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Includes 'important' nuclear in SA's electricity mix, says Parly committee



The energy portfolio committee has come out in strong support of including nuclear power in South Africa's future electricity mix.

This is in stark contrast to the latest Integrated Resource Plan (IRP) 2018 – which contains no nuclear power because of its high cost.

In a report sent to the Department of Energy on Wednesday, the energy portfolio committee recommended that the IRP should "make it explicit that both coal and nuclear will remain important elements of South Africa's energy mix."

The draft IRP, based on a "least-cost" scenario for South Africa's future electricity mix, ruled out expensive nuclear power – at least until 2030.

However, the Energy Committee states in its report: "There is no persuasive argument to counter the proposition that nuclear technology remains the cleanest, safest and, in the long run, the cheapest technology."

Nuclear 'no longer competitive'

Asked to comment, Professor Harald Winkler, head of UCT's Energy Research Center, said, along with all credible modeling in South Africa and South Africa, the draft IRP had excluded nuclear power and new coal plants from the "least-cost" .

"Nuclear is no longer competitive and nor is coal," Winkler said.

The IRP's Department of Energy puts renewable energy and gas as the least-cost electricity mix for new power plants.

The committee compiled its report after holding public hearings in October on the draft IRP.

UCT's Energy Research Center was part of the public submissions and provided evidence based on research.

The parliamentary committee's process was separate from the Department of Energy's process, which had invited the public to submit written comments on the draft IRP by October 26.

The IRP is expected to be finalized early next year.

Criticism

The committee's report has drawn criticism for appearing to take information provided by lobby groups as a fact, and for a bias toward coal and nuclear.

Liz McDaid of the SA Faith Communities' Environmental Institute (Safcei) said she had given the committee a report compiled by an international energy policy expert who provided fact-based evidence, specifically on the high cost of nuclear globally. She said there was no way the committee could claim that the nuclear cost the least, based on evidence.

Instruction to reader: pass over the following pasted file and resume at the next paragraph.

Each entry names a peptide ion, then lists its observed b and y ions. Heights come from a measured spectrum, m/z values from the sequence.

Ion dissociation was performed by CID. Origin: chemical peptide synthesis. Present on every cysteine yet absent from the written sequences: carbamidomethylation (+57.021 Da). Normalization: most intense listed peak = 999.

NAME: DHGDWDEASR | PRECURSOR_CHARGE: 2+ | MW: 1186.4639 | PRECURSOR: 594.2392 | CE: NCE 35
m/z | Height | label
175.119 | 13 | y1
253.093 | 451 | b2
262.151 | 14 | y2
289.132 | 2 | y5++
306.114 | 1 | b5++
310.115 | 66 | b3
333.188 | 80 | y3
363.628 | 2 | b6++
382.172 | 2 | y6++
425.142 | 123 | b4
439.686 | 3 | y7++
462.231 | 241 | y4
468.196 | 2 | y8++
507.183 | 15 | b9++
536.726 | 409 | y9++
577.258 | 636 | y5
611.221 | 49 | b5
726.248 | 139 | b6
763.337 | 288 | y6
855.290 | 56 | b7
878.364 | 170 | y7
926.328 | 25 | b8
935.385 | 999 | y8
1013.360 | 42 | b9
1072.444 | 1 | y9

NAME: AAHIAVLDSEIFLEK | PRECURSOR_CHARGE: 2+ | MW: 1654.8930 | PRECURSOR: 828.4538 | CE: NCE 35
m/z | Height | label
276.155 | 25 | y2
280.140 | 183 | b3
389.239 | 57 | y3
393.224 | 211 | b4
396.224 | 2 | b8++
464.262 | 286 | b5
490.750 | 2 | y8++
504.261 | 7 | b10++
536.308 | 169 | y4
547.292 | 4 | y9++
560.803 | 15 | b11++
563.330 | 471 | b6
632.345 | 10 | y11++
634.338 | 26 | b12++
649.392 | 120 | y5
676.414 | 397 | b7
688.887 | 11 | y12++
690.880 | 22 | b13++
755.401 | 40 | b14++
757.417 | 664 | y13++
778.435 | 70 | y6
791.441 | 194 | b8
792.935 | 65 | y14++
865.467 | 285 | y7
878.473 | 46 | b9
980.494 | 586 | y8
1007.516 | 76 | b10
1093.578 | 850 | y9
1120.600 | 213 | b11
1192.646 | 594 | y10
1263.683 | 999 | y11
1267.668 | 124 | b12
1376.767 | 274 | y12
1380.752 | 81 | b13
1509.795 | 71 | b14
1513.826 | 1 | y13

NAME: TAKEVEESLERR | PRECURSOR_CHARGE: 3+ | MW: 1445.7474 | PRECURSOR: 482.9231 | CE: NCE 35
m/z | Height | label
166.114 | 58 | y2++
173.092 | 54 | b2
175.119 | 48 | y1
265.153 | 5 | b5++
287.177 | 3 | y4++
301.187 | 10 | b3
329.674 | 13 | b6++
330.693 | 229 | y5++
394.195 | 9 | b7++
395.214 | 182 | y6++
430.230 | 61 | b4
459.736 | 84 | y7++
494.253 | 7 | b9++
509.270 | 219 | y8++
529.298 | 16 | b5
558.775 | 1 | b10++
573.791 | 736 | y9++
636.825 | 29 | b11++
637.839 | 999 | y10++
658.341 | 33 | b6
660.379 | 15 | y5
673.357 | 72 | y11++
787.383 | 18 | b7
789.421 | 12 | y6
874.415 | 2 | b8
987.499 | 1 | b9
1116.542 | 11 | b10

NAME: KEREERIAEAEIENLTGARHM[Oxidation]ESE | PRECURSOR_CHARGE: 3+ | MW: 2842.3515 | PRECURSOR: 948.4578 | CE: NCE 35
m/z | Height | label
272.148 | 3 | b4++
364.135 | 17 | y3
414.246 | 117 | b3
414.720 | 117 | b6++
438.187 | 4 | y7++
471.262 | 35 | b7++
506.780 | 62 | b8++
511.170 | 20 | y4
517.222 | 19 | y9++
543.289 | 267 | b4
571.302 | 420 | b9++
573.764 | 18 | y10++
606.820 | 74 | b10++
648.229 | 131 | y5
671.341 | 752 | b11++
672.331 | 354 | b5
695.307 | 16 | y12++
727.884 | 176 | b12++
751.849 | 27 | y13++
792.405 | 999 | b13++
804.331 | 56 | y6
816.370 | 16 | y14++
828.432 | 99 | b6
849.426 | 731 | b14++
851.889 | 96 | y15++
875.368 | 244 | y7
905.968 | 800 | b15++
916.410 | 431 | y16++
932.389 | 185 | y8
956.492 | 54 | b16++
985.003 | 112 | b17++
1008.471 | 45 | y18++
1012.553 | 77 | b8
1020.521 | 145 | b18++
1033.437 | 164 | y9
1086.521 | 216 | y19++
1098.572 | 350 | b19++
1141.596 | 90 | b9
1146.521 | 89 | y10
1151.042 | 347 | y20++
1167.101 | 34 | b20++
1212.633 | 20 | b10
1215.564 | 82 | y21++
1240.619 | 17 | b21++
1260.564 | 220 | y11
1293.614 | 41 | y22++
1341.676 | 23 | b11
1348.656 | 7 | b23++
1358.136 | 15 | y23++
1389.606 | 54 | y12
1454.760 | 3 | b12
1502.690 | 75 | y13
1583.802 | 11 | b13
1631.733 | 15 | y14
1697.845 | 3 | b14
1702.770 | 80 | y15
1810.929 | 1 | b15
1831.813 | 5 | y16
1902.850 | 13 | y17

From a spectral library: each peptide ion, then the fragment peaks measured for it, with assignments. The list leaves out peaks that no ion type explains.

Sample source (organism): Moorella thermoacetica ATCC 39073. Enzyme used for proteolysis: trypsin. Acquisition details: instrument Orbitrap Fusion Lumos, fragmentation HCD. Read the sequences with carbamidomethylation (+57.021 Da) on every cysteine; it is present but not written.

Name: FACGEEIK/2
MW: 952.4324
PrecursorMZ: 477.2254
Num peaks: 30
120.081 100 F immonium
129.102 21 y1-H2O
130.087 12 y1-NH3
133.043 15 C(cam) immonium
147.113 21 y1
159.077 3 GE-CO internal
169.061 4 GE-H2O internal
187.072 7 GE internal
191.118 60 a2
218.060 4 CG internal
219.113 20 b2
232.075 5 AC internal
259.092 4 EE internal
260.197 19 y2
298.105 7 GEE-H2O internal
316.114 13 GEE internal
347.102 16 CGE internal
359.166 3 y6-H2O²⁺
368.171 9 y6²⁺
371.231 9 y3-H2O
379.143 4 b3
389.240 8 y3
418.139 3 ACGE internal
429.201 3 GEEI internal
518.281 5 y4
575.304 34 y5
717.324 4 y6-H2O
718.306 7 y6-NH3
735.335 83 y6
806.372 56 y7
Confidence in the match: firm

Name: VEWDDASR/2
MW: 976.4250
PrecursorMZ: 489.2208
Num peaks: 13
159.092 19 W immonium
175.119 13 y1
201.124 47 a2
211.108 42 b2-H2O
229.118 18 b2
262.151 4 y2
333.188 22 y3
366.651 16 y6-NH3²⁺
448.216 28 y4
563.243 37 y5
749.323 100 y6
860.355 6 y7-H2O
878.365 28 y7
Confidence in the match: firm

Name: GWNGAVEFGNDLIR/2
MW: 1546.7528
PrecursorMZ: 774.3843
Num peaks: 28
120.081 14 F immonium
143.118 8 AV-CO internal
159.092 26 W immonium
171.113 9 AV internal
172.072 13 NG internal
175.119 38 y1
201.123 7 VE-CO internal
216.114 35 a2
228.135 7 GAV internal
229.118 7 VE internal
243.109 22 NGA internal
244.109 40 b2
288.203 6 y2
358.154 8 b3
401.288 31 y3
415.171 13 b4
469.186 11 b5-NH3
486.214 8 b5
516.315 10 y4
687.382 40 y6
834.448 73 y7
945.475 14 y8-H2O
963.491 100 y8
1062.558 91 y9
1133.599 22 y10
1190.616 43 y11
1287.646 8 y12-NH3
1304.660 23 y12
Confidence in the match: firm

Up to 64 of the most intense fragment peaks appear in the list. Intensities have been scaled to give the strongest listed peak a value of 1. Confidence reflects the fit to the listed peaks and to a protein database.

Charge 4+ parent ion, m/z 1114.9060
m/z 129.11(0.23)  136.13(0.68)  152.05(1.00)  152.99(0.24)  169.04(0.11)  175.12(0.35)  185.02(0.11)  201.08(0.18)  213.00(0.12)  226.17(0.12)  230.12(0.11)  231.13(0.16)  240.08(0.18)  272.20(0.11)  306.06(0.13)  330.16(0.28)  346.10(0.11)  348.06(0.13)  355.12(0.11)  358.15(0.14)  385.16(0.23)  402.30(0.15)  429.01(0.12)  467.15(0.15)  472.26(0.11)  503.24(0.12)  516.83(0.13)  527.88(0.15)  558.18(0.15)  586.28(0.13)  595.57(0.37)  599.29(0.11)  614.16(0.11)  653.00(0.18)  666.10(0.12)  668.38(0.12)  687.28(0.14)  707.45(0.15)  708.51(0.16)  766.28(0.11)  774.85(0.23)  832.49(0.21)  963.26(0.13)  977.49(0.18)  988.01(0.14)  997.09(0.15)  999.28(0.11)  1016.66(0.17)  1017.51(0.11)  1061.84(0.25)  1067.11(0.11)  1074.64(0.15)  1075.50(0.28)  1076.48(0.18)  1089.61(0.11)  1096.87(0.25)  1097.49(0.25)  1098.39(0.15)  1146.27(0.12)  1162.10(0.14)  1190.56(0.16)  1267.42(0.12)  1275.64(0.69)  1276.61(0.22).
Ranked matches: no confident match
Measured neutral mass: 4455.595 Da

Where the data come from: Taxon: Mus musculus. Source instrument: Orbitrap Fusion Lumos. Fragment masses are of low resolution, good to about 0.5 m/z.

"I hope the DoE will review the committee's report based on its substance, not on the wishes of politicians." They were the same MPs who oversaw the nuclear deal, but they failed, "McDaid said.

The nuclear deal with Russia and other countries, which Parliament had approved, was found to be illegal in 2017 by the Western Cape High Court and set aside.

Richard Halsey of Project 90×2030, who made submissions, described the report's statement that nuclear was the cheapest in the long term as "absurd."

"They have to explain that this is an opinion, and not a representative of the public hearings," said Halsey.

The CSIR, which also made submissions to the portfolio committee, told MPs that both CSIR's and the Department of Energy's modeling supported renewable energy with gas as the cheapest electricity options for new power.

The CSIR, like the DoE, said neither nuclear nor coal was a "cost-optimal" solution.

Brenda Martin, CEO of the SA Wind Energy Association, said the committee's report had failed to show that the renewable energy sector was "four times more employment-intensive" than the coal or nuclear sector.

The draft IRP includes 1000MW of new coal-fired power plants to be built by the private sector as part of the Government's Independent Power Producers' (IPP) program.

'Favouring' lobby groups

Robyn Hugo, a lawyer for the Center for Environmental Rights, who opposed the inclusion of new coal power plants in the draft IRP, said their opposition was based on studies that assessed the merits of coal plants versus alternatives.

"But the committee seems to have chosen to favor the views of lobby groups, including a coal technology provider to one of the coal IPPs, and their unverified claims on job creation, to support the inclusion in IRP of these unnecessary and expensive plants that will raise electricity costs by R23bn and more, "Hugo said.

However, the report has drawn up support for many of its recommendations, including that the IRP should be finalized in this financial year to promote policy certainty; that the IRP should be reviewed every two years; that the Integrated Energy Plan and the Gas Utilisation Master Plan should be expedited; that the IRP focuses more on developing local industries and remains flexible so that it can respond to new technologies in a rapidly changing energy environment; and that it includes local government in the IRP planning process and increases the allocation for embedded solar power generation from 200MW to at least 500MW.

Many contributors to the committee said in their presentations that it was necessary to ensure a shift away from fossil fuels to renewable energy in order to reduce the impact on those in the coal and coal mining cities . This would include re-training of coal workers so they could be employed in the renewable sector.

The Committee recommended in its report that the DoE should have a "national dialogue on Just Energy Transition" which should focus on communities that will be affected by the move away from coal.

It also recommended that Energy Minister Jeff Radebe convene an energy summit to discuss the energy future for South Africa.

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